There is a silver lining within this phenomenon. It may well be that we have created a graveyard of POCs or even prototypes, but we have also created an amazing pool of human capital of several thousands of young professional scientists and engineers who have lived the journey of product development with a translational bent of mindset. This is what we refer to as an 'ecosystem of translational experience'. We do not think that the 'graveyard of prototypes' represents a failure but a stage in the evolution of the biotech ecosystem and the unique capacity of human capital that we have built over the last decade to understand the eddies and hurdles of product development. This human capital will play an important role in the next phase of growth as the ecosystem starts to produce winners.
Invigorating combinatorial Pasteur and Edison Quadrants in Stokes’ framework
How would the Indian biotech ecosystem look in 2035? Building an ecosystem for rocket science is complex and this aphorism is true for biotech and medtech ecosystems. There is no silver bullet, however, several parts of the scientific enterprise need to mature and come together for the innovation puzzle to fit in place. Countries such as Israel, China, South Korea and Taiwan have demonstrated that it is possible to build a vibrant biotech ecosystem within a generation. We must also learn from some of their policy initiatives.
The global winds of rapid technological change point to a convergence of sciences utilizing the prowess of artificial intelligence. Behold the AI resolution of protein folding (Alpha Fold) and the shaping of fusion plasma (Deep Mind and EPFL). Our ability to modify genomes with precision and program cells and living machines with greater control of their behaviour and outcome is not far behind. The age of living machines defines the translation agenda for biotechnology to save the planet in the Anthropocene.
Emerging from centuries of colonialism we have come far and have achieved significant successes in translational aspects of science but the status quo speed would not deliver the envisaged future. Covid19 showed us the inherent strengths that we have and weaknesses that continue to hinder our progress.
Donald Stokes’ 'Pasteur’s Quadrant' provides a good framework for visualising the future state of the biotech ecosystem. For revving the growth engine of the Indian biotech innovation ecosystem, Pasteur’s Quadrant (use-inspired basic research) and Edison’s Quadrant (pure applied research) need more granular support. We need to accelerate private enterprise (through our startups and SMEs) to build breakthrough products by providing them with access to significant public funds, private capital, routes to public markets, clarity on regulation and markets. Additionally, the cobwebs within academic research infrastructure and mindsets have to be removed, especially when it comes to providing clear routes for technologies from the bench to market and space for our incubators and accelerators to expand their footprint.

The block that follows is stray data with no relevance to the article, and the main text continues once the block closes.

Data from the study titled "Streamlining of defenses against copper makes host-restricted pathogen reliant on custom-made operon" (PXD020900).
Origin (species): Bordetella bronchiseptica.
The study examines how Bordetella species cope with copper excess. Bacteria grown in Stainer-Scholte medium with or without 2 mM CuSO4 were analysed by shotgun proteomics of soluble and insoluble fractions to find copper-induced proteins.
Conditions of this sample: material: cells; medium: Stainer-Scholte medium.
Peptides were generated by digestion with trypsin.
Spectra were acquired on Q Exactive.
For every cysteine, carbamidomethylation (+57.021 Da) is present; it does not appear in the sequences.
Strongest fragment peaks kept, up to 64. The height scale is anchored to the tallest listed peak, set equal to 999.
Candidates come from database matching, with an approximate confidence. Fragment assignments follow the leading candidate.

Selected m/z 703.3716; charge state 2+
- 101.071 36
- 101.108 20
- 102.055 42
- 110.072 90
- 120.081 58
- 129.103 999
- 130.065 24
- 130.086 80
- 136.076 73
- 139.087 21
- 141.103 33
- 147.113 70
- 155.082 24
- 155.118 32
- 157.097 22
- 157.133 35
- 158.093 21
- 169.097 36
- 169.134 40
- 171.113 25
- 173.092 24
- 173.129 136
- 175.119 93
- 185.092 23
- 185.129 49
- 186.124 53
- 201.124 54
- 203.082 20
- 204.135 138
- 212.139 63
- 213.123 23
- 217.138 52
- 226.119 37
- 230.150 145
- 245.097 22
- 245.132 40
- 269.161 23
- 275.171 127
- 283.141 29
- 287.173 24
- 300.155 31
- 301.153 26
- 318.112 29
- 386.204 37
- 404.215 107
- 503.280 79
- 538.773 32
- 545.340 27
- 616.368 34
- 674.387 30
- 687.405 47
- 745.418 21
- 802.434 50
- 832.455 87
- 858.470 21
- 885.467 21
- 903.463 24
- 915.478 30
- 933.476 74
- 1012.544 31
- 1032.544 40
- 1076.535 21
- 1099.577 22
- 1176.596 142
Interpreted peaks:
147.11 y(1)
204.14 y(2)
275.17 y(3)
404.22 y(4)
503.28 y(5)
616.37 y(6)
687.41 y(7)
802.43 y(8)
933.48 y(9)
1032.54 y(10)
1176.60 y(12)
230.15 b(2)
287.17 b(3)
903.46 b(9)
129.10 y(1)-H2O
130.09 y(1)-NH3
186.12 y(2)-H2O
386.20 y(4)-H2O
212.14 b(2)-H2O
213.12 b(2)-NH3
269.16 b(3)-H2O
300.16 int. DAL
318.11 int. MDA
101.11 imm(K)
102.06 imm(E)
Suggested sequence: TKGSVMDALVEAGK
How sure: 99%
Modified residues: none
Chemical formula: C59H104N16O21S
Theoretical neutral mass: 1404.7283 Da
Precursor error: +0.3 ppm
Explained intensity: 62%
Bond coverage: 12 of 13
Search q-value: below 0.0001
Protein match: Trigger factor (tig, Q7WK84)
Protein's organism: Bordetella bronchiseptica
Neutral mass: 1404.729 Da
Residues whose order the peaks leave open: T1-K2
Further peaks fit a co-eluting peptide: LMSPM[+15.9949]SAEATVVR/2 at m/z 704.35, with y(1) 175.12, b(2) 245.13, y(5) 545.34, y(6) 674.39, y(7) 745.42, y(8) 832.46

With political will and leadership, we are hopeful that the Indian biotech industry will become a significant contributor to India’s knowledge economy translating scientific knowledge to economic growth. German philosopher and Indologist, Friedrich Von Schlegel once said, “The historian is a prophet looking backwards”. Based on our experiences of the last two decades we think India should and will join the new era of the ‘age of living machines’ – it has to if it wishes to sit at the high table of global bio-innovation.
Satya Dash was the founding and former Head of Strategy, Partnerships & Entrepreneurship Development & in-charge Head IP of BIRAC helping build the organisation during its early years including designing and implementing 17 innovation programmes. He is a Board Member of Venture Center- India’s largest S&T incubator.
Vijay Chandru is an executive advisor to ARTPark at IISc, an adjunct professor at IISc and BITS Pilani, and a trustee of the One Health Trust. Vijay leads the technology workstream at Lancet Commission on reimagining India’s health system. As an entrepreneur, he led Strand Life Sciences as Executive Chairman from inception in 2000 to 2018 and continues to serve as a director and chair of the science advisory board.